Lee Odden

Why Search Marketing Is So Hard – Mike Moran

Editor’s Note: I am excited to introduce the next in our series of guest articles from IBM Distinguished Engineer Mike Moran.

mike-moran.jpg

The credentials list on Mike is a mile long including 20+ years experience in search technology, co-author of the best selling book “Search Engine Marketing Inc” as well as his recent book, “Do It Wrong Quickly“, 4 patents on search and retrieval technology, a sought after speaker at SES, DMA and AMA events and a great blogger with Biznology. Even though he’s one of the busiest people I’ve ever known, Mike stole some free time on a plane to write this post on the difficulties of search marketing for readers of Online Marketing Blog.

At first I didn’t know what to say in response. The head of marketing continued to fix his gaze on me to see my reaction. But what’s your comeback when someone yells, “I don’t care what you say. It’s my budget and we won’t spend one dime on search marketing. Period.”?

No matter how important search marketing is to your business, some people just won’t get it. While you may search for all sorts of different logical reasons, the truth is that their reasons are not logical. They are emotional.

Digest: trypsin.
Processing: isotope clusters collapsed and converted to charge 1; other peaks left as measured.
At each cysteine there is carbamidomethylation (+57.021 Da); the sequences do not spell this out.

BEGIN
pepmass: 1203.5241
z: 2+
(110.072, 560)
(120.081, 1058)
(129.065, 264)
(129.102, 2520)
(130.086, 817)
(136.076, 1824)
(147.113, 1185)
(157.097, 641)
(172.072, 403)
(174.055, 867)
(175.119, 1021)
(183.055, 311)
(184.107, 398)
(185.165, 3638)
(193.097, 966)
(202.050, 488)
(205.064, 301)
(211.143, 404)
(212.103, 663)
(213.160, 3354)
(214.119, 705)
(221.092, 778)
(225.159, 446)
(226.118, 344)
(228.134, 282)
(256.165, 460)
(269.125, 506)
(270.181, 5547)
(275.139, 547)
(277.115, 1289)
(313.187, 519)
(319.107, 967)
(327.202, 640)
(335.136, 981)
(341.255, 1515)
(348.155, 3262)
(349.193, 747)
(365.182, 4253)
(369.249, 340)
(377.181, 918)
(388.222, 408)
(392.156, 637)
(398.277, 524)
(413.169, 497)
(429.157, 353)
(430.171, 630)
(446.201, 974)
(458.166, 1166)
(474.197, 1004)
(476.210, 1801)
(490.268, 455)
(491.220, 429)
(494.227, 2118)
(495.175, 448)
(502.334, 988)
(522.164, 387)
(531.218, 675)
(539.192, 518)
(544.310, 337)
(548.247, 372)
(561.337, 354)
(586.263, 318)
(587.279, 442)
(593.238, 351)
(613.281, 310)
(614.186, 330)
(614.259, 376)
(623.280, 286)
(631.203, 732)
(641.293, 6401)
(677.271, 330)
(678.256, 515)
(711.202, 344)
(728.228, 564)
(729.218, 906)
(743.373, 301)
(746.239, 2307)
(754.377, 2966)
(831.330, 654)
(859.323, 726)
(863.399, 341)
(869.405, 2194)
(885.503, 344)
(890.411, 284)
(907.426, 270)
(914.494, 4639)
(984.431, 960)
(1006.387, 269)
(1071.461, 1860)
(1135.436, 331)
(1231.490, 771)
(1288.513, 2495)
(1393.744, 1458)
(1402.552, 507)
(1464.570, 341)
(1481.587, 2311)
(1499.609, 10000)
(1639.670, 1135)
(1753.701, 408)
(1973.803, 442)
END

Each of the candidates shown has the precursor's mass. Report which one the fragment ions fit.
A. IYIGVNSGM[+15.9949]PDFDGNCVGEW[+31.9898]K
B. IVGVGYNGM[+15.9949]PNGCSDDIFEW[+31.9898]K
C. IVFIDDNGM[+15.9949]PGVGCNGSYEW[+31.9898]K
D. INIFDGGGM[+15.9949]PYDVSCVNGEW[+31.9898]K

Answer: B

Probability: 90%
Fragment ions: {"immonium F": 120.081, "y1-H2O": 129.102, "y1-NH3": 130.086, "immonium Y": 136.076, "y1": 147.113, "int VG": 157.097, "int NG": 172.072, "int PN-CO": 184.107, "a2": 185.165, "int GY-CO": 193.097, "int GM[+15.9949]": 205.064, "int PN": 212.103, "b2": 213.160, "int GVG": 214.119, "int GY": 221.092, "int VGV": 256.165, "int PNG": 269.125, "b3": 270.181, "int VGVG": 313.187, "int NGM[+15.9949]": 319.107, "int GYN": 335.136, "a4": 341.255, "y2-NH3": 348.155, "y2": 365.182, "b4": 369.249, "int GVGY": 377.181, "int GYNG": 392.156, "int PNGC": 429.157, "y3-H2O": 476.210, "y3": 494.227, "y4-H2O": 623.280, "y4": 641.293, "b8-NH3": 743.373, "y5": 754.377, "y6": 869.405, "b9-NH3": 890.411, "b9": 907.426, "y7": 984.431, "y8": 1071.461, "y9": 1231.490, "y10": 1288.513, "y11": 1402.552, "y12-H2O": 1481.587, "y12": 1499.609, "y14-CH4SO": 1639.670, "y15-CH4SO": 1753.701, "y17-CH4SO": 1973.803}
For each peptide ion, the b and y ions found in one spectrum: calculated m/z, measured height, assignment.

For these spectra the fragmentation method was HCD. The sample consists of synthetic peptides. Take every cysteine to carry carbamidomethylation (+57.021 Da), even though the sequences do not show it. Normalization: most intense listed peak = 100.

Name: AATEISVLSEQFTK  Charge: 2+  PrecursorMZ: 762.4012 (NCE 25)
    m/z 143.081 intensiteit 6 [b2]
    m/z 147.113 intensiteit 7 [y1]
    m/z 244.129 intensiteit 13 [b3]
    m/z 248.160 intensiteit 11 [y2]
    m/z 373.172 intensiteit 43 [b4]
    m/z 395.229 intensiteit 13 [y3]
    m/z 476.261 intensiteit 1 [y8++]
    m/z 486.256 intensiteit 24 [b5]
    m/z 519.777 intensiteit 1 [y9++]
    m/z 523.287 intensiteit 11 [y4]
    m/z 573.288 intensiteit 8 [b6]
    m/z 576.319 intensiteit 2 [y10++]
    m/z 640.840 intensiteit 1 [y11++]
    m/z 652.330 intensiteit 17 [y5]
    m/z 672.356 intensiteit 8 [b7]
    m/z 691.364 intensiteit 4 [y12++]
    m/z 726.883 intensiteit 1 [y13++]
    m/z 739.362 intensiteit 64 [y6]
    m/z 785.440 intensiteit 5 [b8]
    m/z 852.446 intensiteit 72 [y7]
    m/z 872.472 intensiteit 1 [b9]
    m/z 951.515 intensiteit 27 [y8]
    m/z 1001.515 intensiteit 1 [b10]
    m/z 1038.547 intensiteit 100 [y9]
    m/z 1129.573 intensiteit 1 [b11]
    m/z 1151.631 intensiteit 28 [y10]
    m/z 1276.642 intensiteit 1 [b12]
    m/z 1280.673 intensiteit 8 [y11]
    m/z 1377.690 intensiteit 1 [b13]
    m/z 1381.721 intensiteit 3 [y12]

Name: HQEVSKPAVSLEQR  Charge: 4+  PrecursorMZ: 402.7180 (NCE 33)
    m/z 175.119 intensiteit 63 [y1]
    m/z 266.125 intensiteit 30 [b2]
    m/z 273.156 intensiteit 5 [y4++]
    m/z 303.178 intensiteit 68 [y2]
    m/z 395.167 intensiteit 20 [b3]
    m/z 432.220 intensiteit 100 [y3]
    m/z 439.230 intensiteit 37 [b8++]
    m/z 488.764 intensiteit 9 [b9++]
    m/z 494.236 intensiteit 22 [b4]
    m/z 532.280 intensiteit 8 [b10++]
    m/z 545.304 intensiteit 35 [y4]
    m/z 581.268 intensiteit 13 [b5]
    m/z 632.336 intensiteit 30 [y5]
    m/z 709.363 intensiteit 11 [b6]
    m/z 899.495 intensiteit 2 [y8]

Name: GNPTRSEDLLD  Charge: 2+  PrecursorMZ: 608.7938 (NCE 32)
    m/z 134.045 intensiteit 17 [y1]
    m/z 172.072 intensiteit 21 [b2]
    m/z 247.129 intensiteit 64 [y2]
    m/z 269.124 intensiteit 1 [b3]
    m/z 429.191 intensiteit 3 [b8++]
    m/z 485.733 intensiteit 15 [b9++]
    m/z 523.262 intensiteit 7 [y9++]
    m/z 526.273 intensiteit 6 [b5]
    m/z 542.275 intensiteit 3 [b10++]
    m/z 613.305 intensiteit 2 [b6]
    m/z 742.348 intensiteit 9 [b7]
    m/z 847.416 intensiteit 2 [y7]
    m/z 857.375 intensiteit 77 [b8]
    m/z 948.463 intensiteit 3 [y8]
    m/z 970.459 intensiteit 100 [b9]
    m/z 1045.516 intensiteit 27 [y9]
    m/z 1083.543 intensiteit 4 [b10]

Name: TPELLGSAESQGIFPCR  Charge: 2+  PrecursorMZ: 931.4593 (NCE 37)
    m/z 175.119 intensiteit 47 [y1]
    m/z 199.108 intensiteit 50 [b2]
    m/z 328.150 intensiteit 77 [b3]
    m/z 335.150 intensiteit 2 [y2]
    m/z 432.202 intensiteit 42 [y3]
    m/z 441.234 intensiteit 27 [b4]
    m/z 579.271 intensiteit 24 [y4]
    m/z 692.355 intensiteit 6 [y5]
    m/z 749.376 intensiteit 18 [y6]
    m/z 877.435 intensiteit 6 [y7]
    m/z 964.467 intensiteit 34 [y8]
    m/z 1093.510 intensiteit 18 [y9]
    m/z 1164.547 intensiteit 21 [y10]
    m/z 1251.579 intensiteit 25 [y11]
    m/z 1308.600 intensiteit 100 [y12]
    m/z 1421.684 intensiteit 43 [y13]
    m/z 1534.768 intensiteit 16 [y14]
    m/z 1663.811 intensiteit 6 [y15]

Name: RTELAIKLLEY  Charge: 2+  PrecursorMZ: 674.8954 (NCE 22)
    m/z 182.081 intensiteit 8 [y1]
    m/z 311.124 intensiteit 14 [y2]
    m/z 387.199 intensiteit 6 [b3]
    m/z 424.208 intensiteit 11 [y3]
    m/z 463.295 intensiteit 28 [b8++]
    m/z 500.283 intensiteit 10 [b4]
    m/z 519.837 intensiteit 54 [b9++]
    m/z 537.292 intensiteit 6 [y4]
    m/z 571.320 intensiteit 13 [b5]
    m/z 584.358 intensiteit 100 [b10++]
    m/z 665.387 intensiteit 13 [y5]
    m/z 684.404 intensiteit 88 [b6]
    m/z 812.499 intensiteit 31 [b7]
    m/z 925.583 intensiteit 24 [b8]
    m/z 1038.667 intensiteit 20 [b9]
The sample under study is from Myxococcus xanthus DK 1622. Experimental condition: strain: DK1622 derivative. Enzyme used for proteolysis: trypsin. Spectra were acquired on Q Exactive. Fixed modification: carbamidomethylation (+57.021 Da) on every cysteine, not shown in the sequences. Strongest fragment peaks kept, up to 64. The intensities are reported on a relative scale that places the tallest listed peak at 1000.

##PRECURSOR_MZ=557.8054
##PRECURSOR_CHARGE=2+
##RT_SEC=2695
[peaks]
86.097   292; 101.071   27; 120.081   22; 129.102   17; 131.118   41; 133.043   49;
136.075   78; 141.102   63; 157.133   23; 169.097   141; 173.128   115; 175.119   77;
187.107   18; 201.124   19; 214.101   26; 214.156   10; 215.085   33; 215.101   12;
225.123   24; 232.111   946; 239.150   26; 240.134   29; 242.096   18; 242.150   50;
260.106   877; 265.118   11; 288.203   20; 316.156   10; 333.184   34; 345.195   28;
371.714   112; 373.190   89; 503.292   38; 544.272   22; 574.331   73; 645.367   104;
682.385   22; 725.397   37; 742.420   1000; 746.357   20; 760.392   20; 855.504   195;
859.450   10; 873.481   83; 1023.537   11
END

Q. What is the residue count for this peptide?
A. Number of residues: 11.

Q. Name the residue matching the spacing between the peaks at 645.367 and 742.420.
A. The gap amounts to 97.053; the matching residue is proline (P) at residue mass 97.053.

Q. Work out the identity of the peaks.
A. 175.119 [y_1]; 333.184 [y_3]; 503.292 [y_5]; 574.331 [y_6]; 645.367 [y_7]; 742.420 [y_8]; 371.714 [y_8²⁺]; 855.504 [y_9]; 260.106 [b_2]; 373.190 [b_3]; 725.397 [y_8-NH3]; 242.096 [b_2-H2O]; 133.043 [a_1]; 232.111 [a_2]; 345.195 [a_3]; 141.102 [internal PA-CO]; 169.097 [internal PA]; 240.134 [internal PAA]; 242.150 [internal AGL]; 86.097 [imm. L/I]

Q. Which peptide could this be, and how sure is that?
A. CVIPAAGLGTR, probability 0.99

When someone is confronted with something they don’t understand, they may respond by dismissing it as unimportant or they may react angrily or defensively. At that moment, you have two choices—to go get them out of your way or to become their therapist.

No, you don’t literally need to psychoanalyze them, but you might have to work with them on an emotional level. Search marketing, and most Internet marketing in fact, can be very threatening because there are no rules. There’s no safe haven. To do it right, you need to be willing to be wrong.

Most people hate being wrong. Being wrong is embarrassing. It makes you feel like a flop. People will do almost anything to avoid feeling that way.

But search marketing done right is all about being wrong. Experimentation is the only way. No one really knows whether that page will rank #1 in Google, No one really knows which paid search copy will get the highest click rate. Even experts can’t tell you which content will attract the most links. You just have to try it and see.